The Mask of Zorro
Screenplay : Terry Rossio & Ted Elliott and John Eskow
MPAA Rating : PG-13
Year of Release : 1998
Stars : Antonio Banderas (Alejandro Murrieta/Zorro), Anthony Hopkins (Don Diego de la Vega/Zorro), Catherine Zeta-Jones (Elena Montero), Stuart Wilson (Don Rafael Montero), Matthew Letscher (Captain Harrison Love), Tony Amendola (Don Luiz), Pedro Armendáriz Jr. (Don Pedro), L.Q. Jones (Three-Fingered Jack), José Pérez (Corporal Armando Garcia), William Marquez (Fray Felipe), Victor Rivers (Joaquin Murrietta)
Ever since Tim Burton's 1989 version of "Batman," recent cinematic superheroes have been required to brood. It is no longer appropriate for heroes to heroically perform good deeds simply because they're good deeds; instead, they have to be either avenging something personal, or dealing with their own inner demons. This has been true of a number of recent superhero movies, including "Robin Hood: Prince of Thieves" (1991), "The Shadow" (1994), and "Spawn" (1997).
The main character in "The Mask of Zorro," the latest entry into the modernized pulp hero category, is the classic hero of comic books, pulp magazines, and movie serials of the first part of the century. He is a wealthy Spanish aristocrat in California circa 1840, who dons a mask and fights for the oppressed masses. Although the movie has an overall tone of lightheartedness and thrilling aplomb, underneath all the rousing music, breakneck action, and even some "Three Stooges"-style comedy, it has an angry resonance that makes everything come off just a little bit darker than it normally would.
Zorro, who is actually Don Diego de la Vega (Anthony Hopkins) when not in disguise, starts off the movie as a swashbuckling hero who knows no defeat. But, within the first twenty minutes, his wife is killed, his infant daughter, Elena, is stolen from him to be raised by Don Rafael Montero (Stuart Wilson), his mortal enemy, and he is locked in a dungeon for twenty long years.
When Diego finally escapes from prison, he takes under his wing a clever thief named Alejandro Murrieta (Antonio Banderas), in order to train him to assume the mask of Zorro. However, Alejandro has his own agenda besides helping the peasants: his brother, Joaquin (Victor Rivers) was killed by Captain Harrison Love (Matthew Letscher), the right-hand man of Montero.
Montero has recently returned to California from being exiled in Spain for losing the province to Mexico earlier in the film. His plan is to make California its own nation with him as ruler, by buying the land from Mexican General Santa Anna with gold dug out of the California hills.
Although the overall movie never quite comes together in truly grand fashion, "The Mask of Zorro" certainly has its moments. If any of the earlier segments of the movie seem a bit tepid and brooding, the rousing climax certainly is not. Director Martin Campbell ("GoldenEye") stages a raucous finale worthy of the old movie serials: he cross-cuts among Old and Young Zorro simultaneously locked in separate sword duels to the death, at appropriately precarious heights; the now mature Elena (newcomer Catherine Zeta-Jones) unsure of which father to help; a mob of Mexican peasants locked inside a mine engulfed in flames; and a quickly burning fuse that is racing toward a large pile of powder kegs underneath everything.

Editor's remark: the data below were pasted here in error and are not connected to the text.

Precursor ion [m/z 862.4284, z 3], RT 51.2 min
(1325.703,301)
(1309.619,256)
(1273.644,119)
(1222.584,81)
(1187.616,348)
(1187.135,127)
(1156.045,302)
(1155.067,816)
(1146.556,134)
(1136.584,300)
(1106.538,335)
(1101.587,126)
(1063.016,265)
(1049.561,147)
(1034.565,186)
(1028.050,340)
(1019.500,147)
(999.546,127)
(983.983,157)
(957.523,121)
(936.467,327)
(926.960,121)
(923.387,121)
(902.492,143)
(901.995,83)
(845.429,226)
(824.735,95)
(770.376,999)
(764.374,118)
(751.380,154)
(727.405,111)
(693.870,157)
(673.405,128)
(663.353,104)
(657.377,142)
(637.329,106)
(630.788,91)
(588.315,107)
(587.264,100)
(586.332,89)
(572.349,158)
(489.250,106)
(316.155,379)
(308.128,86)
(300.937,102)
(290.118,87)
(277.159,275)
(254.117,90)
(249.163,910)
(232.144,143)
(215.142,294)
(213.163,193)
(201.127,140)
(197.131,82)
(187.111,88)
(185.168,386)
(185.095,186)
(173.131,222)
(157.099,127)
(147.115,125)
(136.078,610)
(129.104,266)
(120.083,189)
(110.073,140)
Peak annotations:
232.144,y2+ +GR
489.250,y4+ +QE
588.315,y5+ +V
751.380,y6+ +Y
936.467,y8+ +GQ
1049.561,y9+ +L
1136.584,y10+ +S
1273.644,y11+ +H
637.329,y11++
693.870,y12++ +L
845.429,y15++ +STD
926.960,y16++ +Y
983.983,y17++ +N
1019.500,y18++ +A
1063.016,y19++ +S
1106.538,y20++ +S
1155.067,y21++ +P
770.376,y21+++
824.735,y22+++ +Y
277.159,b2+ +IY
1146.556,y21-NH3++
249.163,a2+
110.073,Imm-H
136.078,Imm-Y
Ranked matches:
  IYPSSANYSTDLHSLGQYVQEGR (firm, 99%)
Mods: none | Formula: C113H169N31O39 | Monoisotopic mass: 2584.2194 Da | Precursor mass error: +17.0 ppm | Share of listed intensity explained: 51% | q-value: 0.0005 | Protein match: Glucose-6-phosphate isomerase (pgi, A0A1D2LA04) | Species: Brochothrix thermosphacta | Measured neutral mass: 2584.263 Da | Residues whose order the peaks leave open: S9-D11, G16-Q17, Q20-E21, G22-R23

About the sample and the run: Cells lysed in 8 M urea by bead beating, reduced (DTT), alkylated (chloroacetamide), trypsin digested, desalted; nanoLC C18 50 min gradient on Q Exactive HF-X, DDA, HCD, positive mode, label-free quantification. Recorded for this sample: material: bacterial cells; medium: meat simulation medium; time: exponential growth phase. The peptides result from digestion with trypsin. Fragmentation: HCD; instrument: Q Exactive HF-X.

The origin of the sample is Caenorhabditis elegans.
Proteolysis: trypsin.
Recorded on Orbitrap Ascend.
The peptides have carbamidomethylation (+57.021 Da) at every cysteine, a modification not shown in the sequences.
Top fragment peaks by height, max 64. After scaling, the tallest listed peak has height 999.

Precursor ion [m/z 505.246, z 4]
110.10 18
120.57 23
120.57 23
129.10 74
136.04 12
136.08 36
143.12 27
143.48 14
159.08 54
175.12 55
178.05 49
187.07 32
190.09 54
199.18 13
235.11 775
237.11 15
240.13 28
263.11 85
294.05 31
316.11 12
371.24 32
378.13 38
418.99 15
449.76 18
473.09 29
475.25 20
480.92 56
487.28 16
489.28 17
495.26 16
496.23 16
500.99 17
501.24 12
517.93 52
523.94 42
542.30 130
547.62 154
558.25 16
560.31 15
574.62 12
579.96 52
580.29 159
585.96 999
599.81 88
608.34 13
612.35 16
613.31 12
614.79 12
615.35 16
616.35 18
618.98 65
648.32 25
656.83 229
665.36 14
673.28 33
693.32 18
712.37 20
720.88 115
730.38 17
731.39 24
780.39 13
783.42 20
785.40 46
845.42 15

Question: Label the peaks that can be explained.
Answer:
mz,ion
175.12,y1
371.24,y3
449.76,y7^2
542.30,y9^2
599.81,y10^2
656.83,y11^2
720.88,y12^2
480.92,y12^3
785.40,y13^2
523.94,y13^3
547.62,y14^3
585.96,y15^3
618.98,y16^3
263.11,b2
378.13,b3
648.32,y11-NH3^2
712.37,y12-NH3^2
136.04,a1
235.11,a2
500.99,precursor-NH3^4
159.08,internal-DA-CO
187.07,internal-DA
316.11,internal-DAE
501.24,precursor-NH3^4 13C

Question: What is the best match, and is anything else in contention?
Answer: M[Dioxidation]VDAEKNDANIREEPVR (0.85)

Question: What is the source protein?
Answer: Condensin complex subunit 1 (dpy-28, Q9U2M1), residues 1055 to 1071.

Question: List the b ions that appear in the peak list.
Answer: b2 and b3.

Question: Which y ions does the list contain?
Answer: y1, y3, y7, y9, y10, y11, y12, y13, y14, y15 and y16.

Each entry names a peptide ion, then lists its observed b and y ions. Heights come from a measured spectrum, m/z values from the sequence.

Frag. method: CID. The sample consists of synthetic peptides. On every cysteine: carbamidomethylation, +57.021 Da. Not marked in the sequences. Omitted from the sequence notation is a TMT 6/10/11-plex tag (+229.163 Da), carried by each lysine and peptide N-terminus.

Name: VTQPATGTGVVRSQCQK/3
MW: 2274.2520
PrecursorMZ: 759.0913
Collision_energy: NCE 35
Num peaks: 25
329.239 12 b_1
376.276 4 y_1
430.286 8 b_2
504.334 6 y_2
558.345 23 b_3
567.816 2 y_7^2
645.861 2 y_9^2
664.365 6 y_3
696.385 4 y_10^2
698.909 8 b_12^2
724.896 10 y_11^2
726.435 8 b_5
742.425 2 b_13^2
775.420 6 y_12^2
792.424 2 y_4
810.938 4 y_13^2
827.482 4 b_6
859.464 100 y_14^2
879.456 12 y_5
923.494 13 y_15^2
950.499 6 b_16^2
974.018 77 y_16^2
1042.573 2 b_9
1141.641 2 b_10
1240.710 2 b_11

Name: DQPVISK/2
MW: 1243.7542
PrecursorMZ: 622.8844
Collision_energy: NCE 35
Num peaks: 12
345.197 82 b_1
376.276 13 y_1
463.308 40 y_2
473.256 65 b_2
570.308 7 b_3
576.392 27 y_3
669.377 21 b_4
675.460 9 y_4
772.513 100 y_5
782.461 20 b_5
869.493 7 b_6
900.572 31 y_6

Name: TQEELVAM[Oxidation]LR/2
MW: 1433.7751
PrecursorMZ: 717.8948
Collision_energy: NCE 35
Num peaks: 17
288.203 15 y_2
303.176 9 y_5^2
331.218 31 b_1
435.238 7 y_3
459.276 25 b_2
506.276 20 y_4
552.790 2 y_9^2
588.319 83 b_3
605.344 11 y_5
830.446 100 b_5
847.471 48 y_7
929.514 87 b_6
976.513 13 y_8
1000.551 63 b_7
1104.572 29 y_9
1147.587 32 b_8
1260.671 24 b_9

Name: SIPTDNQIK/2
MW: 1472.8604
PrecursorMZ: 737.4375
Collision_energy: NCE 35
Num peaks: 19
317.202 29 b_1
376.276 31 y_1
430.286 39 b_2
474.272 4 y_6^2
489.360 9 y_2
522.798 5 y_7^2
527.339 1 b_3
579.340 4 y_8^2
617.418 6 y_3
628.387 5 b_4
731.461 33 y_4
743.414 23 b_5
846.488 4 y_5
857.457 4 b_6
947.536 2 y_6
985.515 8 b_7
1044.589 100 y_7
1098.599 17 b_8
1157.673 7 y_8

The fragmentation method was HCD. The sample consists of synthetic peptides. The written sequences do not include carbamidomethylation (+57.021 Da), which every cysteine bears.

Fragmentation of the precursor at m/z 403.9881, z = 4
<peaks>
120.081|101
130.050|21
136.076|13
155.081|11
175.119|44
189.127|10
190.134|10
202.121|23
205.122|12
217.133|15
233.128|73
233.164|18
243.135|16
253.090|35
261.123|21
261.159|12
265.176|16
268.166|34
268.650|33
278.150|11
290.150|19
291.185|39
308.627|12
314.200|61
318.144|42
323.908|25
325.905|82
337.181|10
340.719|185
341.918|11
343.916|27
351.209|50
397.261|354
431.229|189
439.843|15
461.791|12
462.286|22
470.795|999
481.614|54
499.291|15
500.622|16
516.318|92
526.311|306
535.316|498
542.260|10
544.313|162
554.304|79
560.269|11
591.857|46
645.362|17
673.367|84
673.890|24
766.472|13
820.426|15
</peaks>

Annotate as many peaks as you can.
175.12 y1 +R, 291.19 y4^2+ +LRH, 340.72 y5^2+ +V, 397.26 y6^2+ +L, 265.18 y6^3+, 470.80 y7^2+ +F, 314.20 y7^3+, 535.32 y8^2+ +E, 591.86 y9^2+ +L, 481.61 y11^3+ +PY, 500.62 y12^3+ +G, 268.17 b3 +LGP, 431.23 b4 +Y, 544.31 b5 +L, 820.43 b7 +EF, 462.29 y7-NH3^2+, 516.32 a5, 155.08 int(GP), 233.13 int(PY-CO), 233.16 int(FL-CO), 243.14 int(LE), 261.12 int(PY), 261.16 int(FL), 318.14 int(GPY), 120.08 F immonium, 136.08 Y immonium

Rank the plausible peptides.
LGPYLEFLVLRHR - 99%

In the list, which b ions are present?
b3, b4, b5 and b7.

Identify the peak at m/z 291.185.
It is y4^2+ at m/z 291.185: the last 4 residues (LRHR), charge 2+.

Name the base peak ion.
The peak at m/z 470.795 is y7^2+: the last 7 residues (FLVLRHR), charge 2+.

There is also a great dance sequence near the middle of the film between Elena and Alejandro, who is posing as a nobleman at a lavish party at Montero's estate. They tear up the dance floor in one of the most memorable sexy mambos since Al Pacino tangoed with Gabrielle Anwar in "Scent of a Woman" (1992). It's one of those great, sensual moments because it's overt enough to be steamy, but you can feel that there's much more going on inside the characters than they are allowed to show at that particular moment. Campbell also stages an amusing sequence later between Elena and Alejandro, this time masked as Zorro, in which they use swordplay as a kind of sexual foreplay.
"The Mask of Zorro" certainly benefits from its great roster of actors, although the movie feels a bit light in the villains category. Anthony Hopkins, despite his English accent, makes a fine aging Zorro. Hopkins brings gravity and dignity to every role he assumes, which is exactly what is needed here to offset the rambunctious impatience of Banderas' Alejandro. Banderas is also well-cast as the dashing young Zorro; his matinee-idol status is ever-growing. Catherine Zeta-Jones is the real discovery, however. Erotic and innocent at the same time, she brings spirit and sensuality to her mostly underwritten role.
Overall, "The Mask of Zorro" is a rousing adventure tale that evokes both the darkness of the early entries into the "Batman" series, and the lighthearted cliffhanger glee of early motion picture serials. Although it falls far short of the action standard set by "Raiders of the Lost Ark" (1981), "Zorro" has just enough well-choreographed swordplay, exciting stunts, and wild horse chases (one of which is an Old West variation on the truck chase scene in "Raiders") to keep its audience entertained for two hours.
©1998 James Kendrick